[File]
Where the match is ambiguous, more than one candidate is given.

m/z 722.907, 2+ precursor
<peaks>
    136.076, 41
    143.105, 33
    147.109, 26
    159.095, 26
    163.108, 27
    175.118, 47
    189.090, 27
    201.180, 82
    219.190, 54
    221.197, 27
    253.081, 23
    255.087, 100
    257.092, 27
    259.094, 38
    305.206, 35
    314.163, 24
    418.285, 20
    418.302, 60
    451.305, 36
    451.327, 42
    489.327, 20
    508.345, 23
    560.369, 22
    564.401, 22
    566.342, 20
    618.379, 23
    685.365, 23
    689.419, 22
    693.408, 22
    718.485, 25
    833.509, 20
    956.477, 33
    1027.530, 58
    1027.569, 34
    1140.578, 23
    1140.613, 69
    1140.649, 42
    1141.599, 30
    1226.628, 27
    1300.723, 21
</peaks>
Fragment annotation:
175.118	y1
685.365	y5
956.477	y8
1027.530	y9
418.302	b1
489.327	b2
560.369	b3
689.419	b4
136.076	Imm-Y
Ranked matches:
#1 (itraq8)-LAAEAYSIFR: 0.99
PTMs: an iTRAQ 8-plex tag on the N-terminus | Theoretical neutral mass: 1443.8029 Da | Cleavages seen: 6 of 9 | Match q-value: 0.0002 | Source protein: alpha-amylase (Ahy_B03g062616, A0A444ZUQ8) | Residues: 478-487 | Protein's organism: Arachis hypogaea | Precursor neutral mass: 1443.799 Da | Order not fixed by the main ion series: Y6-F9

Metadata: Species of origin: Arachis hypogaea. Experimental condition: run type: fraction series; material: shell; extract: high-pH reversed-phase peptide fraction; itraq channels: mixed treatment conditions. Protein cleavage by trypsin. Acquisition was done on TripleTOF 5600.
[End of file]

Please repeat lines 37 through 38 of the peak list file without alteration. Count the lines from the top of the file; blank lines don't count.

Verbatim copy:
    1027.569, 34
    1140.578, 23